Draft guidelines for prosecution under 304 A

Draft guidelines for prosecution under 304 A

Guidelines for protecting doctors from frivolous or unjust prosecution against medical negligence

WHEREAS, the Hon’ble Supreme Court in Jacob Mathew vs. State of Punjab [AIR 2005 SC 3189] had observed that statutory rules or executive instructions incorporating certain guidelines need to be framed and issued by the Government of India and/or the State Governments in consultation with the Medical Council of India;

WHEREAS, the Hon’ble Supreme Court had, “so long as it is not done”, proceeded to lay down certain guidelines which should govern the prosecution of doctors for offences for which criminal rashness or negligence is as ingredient. The following guidelines were laid down:

“A private complaint may not be entertained unless the complainant has produced prima facie evidence before the Court in the form of a credible opinion given by another competent doctor to support the charge of rashness or negligence on the part of the accused doctor. The investigating officer should before proceeding against the doctor accused of rash or negligent act or omission, obtain an independent and competent medical opinion preferably from a doctor in government service qualified in that branch of medical practice who can normally be expected to give an impartial and unbiased opinion applying Bolam’s test to the facts collected in the investigation. A doctor accused of rashness or negligence, may not be arrested in a routine manner [simply because a charge has been leveled against him]. Unless his arrest is necessary for furthering the investigation or for collecting evidence or unless the investigating officer feels satisfied that the doctor proceeded against would not make himself available to face the prosecution unless arrested, the arrest may be withheld.”
WHEREAS, the Government of India, Ministry of Health and Family Welfare, vide its letter dated 11.07.2012 has asked the Medical Council of India to suggest guidelines, which need to be framed for protecting doctors against frivolous complaints/prosecution;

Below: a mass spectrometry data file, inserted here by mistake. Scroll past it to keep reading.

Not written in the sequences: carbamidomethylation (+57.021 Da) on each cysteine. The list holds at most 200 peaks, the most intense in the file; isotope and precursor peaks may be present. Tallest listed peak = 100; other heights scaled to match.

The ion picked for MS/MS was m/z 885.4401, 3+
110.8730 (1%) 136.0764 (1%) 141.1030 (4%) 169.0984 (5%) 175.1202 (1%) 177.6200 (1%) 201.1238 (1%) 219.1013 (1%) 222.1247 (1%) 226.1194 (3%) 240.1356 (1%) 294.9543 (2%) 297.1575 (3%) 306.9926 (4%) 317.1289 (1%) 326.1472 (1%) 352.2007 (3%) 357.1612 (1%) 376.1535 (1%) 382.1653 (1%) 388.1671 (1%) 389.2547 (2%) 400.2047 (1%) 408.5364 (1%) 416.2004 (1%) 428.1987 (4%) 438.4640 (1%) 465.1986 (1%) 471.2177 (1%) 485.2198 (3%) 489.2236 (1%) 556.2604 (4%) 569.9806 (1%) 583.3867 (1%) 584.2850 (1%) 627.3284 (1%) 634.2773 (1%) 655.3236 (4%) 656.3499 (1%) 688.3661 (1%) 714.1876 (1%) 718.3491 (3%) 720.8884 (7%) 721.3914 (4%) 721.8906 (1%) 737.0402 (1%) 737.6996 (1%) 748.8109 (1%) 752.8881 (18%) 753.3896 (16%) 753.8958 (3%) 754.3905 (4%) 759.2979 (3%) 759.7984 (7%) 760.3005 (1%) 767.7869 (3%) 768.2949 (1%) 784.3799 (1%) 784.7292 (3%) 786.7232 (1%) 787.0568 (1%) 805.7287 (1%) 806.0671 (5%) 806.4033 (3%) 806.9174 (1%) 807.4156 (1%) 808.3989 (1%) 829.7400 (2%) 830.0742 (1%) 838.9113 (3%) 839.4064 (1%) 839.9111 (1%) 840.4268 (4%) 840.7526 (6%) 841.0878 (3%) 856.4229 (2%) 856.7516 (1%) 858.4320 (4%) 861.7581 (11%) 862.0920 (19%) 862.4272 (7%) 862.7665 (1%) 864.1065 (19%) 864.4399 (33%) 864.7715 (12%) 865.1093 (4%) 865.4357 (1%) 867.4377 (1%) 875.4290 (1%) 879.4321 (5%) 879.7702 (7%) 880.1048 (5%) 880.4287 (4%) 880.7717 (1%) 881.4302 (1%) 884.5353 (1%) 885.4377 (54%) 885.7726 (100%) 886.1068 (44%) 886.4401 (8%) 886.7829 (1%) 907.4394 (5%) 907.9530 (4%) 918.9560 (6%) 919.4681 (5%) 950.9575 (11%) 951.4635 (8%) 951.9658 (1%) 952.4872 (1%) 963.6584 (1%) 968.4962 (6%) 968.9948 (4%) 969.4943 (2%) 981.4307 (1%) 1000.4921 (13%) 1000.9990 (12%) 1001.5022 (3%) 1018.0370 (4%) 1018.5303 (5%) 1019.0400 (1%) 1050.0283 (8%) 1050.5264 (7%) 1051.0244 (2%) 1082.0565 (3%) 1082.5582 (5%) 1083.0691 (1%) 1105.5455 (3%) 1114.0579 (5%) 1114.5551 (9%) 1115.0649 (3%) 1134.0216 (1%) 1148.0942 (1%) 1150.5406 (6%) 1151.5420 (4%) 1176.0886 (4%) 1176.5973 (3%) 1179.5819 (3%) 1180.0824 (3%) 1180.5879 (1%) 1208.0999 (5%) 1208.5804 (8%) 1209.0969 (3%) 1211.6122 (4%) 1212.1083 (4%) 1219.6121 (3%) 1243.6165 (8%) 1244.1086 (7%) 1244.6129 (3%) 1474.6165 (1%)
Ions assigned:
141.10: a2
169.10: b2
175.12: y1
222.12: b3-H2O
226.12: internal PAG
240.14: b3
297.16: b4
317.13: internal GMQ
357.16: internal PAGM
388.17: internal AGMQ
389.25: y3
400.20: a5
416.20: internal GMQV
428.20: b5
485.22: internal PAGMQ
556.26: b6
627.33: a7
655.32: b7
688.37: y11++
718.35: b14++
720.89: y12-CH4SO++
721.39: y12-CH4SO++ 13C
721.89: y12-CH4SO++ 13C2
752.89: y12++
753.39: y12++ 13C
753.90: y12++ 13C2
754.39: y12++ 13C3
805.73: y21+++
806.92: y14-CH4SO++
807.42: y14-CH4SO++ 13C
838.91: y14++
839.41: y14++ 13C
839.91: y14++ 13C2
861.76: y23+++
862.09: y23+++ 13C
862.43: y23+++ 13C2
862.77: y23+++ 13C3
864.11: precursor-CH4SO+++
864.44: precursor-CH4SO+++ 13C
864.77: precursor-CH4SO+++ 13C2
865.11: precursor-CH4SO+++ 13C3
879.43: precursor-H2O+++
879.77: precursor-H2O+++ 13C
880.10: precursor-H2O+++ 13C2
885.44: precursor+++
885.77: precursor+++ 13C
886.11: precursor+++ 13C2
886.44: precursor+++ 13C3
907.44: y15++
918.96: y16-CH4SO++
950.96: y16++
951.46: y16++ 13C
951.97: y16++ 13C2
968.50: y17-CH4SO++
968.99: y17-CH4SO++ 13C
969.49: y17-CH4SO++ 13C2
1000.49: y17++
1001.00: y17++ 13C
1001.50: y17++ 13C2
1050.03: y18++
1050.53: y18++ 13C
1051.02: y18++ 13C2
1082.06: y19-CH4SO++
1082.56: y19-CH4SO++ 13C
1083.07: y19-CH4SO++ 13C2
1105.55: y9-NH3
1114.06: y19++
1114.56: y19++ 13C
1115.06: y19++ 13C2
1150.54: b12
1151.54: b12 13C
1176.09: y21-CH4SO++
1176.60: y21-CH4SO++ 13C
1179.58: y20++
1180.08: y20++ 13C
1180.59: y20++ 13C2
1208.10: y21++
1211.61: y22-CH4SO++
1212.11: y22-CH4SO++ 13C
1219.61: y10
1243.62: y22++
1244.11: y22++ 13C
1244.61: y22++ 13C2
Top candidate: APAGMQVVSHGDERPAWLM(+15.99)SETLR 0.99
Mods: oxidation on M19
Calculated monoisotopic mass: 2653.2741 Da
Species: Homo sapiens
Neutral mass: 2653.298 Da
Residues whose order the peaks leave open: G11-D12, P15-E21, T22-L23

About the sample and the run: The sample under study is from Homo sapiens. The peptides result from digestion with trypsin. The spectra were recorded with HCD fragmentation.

THEREFORE, the Medical Council of India proposes the following guidelines to be observed by the prosecuting agencies for protecting doctors against frivolous complaints/prosecution:-
1. The Prosecuting Agency on receipt of any complaint of which criminal rashness or negligence is an ingredient against a registered medical practitioner under the Indian Medical Council Act, 1956 prior to making arrest refer the complaint to the Chief Medical Officer of a District who shall place it before the District Medical Board for its recommendations as regards the merit of the allegations of criminal rashness or negligence, contained in the complaint.
2. The District Medical Board on receipt of such reference examine the allegation contained therein in a time-bound manner, preferably within two-weeks, and thereafter forward its recommendation to the Prosecuting Agency through the Chief Medical Officer of the District.
3. The District Medical Board that has examined the complaint must ensure a Doctor qualified in that branch of medical science is part of the Board.
4. The Prosecuting Agency, in case, it is dissatisfied with the recommendation of the District Medical Board may stating the reasons for such dissatisfaction refer the matter to the Divisional Medical Board for its recommendation within a period of three-weeks from the date of receipt of recommendation of the District Medical Board.
5. The Divisional Medical Board, on receipt of any such reference from the Prosecuting Agency would examine the matter within a period of three-weeks from the date of receipt of such reference. The Divisional Medical Board shall provide reason for endorsing or rejecting the recommendation of the District Medical Board. The decision of the Divisional Medical Board shall expeditiously be conveyed to the prosecuting agency, and in any case not later than four-weeks from the date of receipt of reference made by the prosecuting agency.
6. The Prosecuting Agency, in case, it is it is dissatisfied with the recommendation of the Divisional Medical Board may stating the reasons for such dissatisfaction refer the matter to the State Medical Board for its recommendation within a period of four-weeks from the date of receipt of recommendation of the Divisional Medical Board.
7. The State Medical Board, on receipt of any such reference from the Prosecuting Agency would examine the matter within a period of four-weeks from the date of receipt of such reference. The State Medical Board shall provide reason for endorsing or rejecting the recommendation of the Divisional Medical Board. The decision of the State Medical Board shall be expeditiously conveyed to the prosecuting agency, and in any case not later than five-weeks from the date of receipt of reference made by the prosecuting agency.
8. The Prosecuting Agency on the receipt of Recommendation of the District/Divisional/State Medical Board further proceed in the matter in accordance with law. However, in case arrest of a registered medical practitioner in the employment of State/Central Government is being made, the Controlling Officer of such Medical Practitioner would be informed by the Prosecuting Agency. Likewise, in case, the registered medical practitioner is engaged in private practice, the concerned State Medical Council, or in case there is no State Medical Council in that State/Union Territory, the Medical Council of India be informed.
The above-said guidelines may if deemed appropriate be notified by the Union of India under the Code of Criminal Procedure, 1973.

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